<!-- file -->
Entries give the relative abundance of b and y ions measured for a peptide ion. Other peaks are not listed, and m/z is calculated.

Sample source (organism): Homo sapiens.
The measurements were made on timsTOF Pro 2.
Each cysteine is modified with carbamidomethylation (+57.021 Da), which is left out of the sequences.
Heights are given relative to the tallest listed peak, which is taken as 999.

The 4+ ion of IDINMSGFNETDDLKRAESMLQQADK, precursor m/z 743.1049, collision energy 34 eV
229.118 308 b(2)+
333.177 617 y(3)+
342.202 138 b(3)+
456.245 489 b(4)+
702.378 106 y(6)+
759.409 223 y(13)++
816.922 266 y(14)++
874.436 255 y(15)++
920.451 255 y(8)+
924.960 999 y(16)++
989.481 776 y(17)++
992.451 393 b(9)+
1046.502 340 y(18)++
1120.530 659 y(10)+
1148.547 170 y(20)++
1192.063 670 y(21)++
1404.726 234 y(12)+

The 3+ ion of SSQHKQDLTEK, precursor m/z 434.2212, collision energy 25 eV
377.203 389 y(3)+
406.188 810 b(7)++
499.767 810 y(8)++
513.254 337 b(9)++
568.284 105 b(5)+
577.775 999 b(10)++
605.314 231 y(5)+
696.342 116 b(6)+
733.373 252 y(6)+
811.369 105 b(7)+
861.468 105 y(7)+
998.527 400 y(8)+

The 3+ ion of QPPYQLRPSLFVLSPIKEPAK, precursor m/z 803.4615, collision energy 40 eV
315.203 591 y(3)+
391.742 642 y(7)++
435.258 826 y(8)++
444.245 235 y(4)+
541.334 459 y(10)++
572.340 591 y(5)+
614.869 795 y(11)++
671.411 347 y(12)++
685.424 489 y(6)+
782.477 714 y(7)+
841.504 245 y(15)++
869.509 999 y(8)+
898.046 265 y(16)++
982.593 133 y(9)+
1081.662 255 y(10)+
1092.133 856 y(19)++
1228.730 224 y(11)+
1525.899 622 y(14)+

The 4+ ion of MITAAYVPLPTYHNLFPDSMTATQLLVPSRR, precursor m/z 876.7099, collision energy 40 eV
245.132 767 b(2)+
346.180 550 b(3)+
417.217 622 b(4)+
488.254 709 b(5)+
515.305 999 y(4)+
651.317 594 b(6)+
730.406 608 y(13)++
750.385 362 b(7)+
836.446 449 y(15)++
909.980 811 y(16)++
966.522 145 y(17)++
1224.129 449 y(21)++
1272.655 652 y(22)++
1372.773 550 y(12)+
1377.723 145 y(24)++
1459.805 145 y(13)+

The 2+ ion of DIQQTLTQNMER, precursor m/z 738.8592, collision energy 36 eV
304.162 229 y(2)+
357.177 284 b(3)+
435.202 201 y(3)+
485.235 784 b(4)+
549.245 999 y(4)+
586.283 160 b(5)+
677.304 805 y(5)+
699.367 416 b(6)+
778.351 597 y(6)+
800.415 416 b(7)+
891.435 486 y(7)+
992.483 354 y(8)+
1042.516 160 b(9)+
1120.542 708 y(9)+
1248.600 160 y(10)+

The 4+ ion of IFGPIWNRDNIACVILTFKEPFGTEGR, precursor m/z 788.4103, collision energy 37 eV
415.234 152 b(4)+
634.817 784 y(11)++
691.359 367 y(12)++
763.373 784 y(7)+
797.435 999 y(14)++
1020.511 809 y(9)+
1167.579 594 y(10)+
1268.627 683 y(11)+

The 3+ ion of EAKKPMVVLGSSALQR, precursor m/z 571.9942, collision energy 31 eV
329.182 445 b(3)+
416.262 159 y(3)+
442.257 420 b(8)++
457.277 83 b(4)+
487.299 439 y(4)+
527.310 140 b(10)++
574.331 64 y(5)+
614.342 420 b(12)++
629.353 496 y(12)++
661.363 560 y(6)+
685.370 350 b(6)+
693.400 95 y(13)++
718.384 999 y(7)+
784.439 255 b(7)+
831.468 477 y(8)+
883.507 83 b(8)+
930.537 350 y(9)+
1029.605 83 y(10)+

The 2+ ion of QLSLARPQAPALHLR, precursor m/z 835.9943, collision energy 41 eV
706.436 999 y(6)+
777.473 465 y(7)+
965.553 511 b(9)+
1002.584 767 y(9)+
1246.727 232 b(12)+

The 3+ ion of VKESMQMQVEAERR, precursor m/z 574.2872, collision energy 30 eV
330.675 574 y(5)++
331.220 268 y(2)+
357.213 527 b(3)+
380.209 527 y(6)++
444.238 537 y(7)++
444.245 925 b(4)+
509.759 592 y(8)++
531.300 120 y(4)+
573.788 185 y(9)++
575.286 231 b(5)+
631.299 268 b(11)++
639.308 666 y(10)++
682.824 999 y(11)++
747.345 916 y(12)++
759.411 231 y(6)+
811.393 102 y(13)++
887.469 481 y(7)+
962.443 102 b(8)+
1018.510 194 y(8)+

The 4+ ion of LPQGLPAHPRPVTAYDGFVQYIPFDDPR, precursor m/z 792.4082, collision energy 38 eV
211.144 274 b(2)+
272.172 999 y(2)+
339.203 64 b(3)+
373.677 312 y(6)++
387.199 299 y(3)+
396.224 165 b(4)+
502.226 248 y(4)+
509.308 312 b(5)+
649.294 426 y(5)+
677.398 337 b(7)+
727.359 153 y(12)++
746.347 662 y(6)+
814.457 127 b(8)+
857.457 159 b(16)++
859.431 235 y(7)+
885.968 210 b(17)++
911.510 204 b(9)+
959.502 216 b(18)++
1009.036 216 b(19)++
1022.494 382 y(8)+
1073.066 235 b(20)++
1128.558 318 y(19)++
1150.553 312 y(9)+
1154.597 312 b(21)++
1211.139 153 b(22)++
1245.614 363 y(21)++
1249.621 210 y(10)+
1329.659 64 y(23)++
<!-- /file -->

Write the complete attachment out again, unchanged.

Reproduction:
Entries give the relative abundance of b and y ions measured for a peptide ion. Other peaks are not listed, and m/z is calculated.

Sample source (organism): Homo sapiens.
The measurements were made on timsTOF Pro 2.
Each cysteine is modified with carbamidomethylation (+57.021 Da), which is left out of the sequences.
Heights are given relative to the tallest listed peak, which is taken as 999.

The 4+ ion of IDINMSGFNETDDLKRAESMLQQADK, precursor m/z 743.1049, collision energy 34 eV
229.118 308 b(2)+
333.177 617 y(3)+
342.202 138 b(3)+
456.245 489 b(4)+
702.378 106 y(6)+
759.409 223 y(13)++
816.922 266 y(14)++
874.436 255 y(15)++
920.451 255 y(8)+
924.960 999 y(16)++
989.481 776 y(17)++
992.451 393 b(9)+
1046.502 340 y(18)++
1120.530 659 y(10)+
1148.547 170 y(20)++
1192.063 670 y(21)++
1404.726 234 y(12)+

The 3+ ion of SSQHKQDLTEK, precursor m/z 434.2212, collision energy 25 eV
377.203 389 y(3)+
406.188 810 b(7)++
499.767 810 y(8)++
513.254 337 b(9)++
568.284 105 b(5)+
577.775 999 b(10)++
605.314 231 y(5)+
696.342 116 b(6)+
733.373 252 y(6)+
811.369 105 b(7)+
861.468 105 y(7)+
998.527 400 y(8)+

The 3+ ion of QPPYQLRPSLFVLSPIKEPAK, precursor m/z 803.4615, collision energy 40 eV
315.203 591 y(3)+
391.742 642 y(7)++
435.258 826 y(8)++
444.245 235 y(4)+
541.334 459 y(10)++
572.340 591 y(5)+
614.869 795 y(11)++
671.411 347 y(12)++
685.424 489 y(6)+
782.477 714 y(7)+
841.504 245 y(15)++
869.509 999 y(8)+
898.046 265 y(16)++
982.593 133 y(9)+
1081.662 255 y(10)+
1092.133 856 y(19)++
1228.730 224 y(11)+
1525.899 622 y(14)+

The 4+ ion of MITAAYVPLPTYHNLFPDSMTATQLLVPSRR, precursor m/z 876.7099, collision energy 40 eV
245.132 767 b(2)+
346.180 550 b(3)+
417.217 622 b(4)+
488.254 709 b(5)+
515.305 999 y(4)+
651.317 594 b(6)+
730.406 608 y(13)++
750.385 362 b(7)+
836.446 449 y(15)++
909.980 811 y(16)++
966.522 145 y(17)++
1224.129 449 y(21)++
1272.655 652 y(22)++
1372.773 550 y(12)+
1377.723 145 y(24)++
1459.805 145 y(13)+

The 2+ ion of DIQQTLTQNMER, precursor m/z 738.8592, collision energy 36 eV
304.162 229 y(2)+
357.177 284 b(3)+
435.202 201 y(3)+
485.235 784 b(4)+
549.245 999 y(4)+
586.283 160 b(5)+
677.304 805 y(5)+
699.367 416 b(6)+
778.351 597 y(6)+
800.415 416 b(7)+
891.435 486 y(7)+
992.483 354 y(8)+
1042.516 160 b(9)+
1120.542 708 y(9)+
1248.600 160 y(10)+

The 4+ ion of IFGPIWNRDNIACVILTFKEPFGTEGR, precursor m/z 788.4103, collision energy 37 eV
415.234 152 b(4)+
634.817 784 y(11)++
691.359 367 y(12)++
763.373 784 y(7)+
797.435 999 y(14)++
1020.511 809 y(9)+
1167.579 594 y(10)+
1268.627 683 y(11)+

The 3+ ion of EAKKPMVVLGSSALQR, precursor m/z 571.9942, collision energy 31 eV
329.182 445 b(3)+
416.262 159 y(3)+
442.257 420 b(8)++
457.277 83 b(4)+
487.299 439 y(4)+
527.310 140 b(10)++
574.331 64 y(5)+
614.342 420 b(12)++
629.353 496 y(12)++
661.363 560 y(6)+
685.370 350 b(6)+
693.400 95 y(13)++
718.384 999 y(7)+
784.439 255 b(7)+
831.468 477 y(8)+
883.507 83 b(8)+
930.537 350 y(9)+
1029.605 83 y(10)+

The 2+ ion of QLSLARPQAPALHLR, precursor m/z 835.9943, collision energy 41 eV
706.436 999 y(6)+
777.473 465 y(7)+
965.553 511 b(9)+
1002.584 767 y(9)+
1246.727 232 b(12)+

The 3+ ion of VKESMQMQVEAERR, precursor m/z 574.2872, collision energy 30 eV
330.675 574 y(5)++
331.220 268 y(2)+
357.213 527 b(3)+
380.209 527 y(6)++
444.238 537 y(7)++
444.245 925 b(4)+
509.759 592 y(8)++
531.300 120 y(4)+
573.788 185 y(9)++
575.286 231 b(5)+
631.299 268 b(11)++
639.308 666 y(10)++
682.824 999 y(11)++
747.345 916 y(12)++
759.411 231 y(6)+
811.393 102 y(13)++
887.469 481 y(7)+
962.443 102 b(8)+
1018.510 194 y(8)+

The 4+ ion of LPQGLPAHPRPVTAYDGFVQYIPFDDPR, precursor m/z 792.4082, collision energy 38 eV
211.144 274 b(2)+
272.172 999 y(2)+
339.203 64 b(3)+
373.677 312 y(6)++
387.199 299 y(3)+
396.224 165 b(4)+
502.226 248 y(4)+
509.308 312 b(5)+
649.294 426 y(5)+
677.398 337 b(7)+
727.359 153 y(12)++
746.347 662 y(6)+
814.457 127 b(8)+
857.457 159 b(16)++
859.431 235 y(7)+
885.968 210 b(17)++
911.510 204 b(9)+
959.502 216 b(18)++
1009.036 216 b(19)++
1022.494 382 y(8)+
1073.066 235 b(20)++
1128.558 318 y(19)++
1150.553 312 y(9)+
1154.597 312 b(21)++
1211.139 153 b(22)++
1245.614 363 y(21)++
1249.621 210 y(10)+
1329.659 64 y(23)++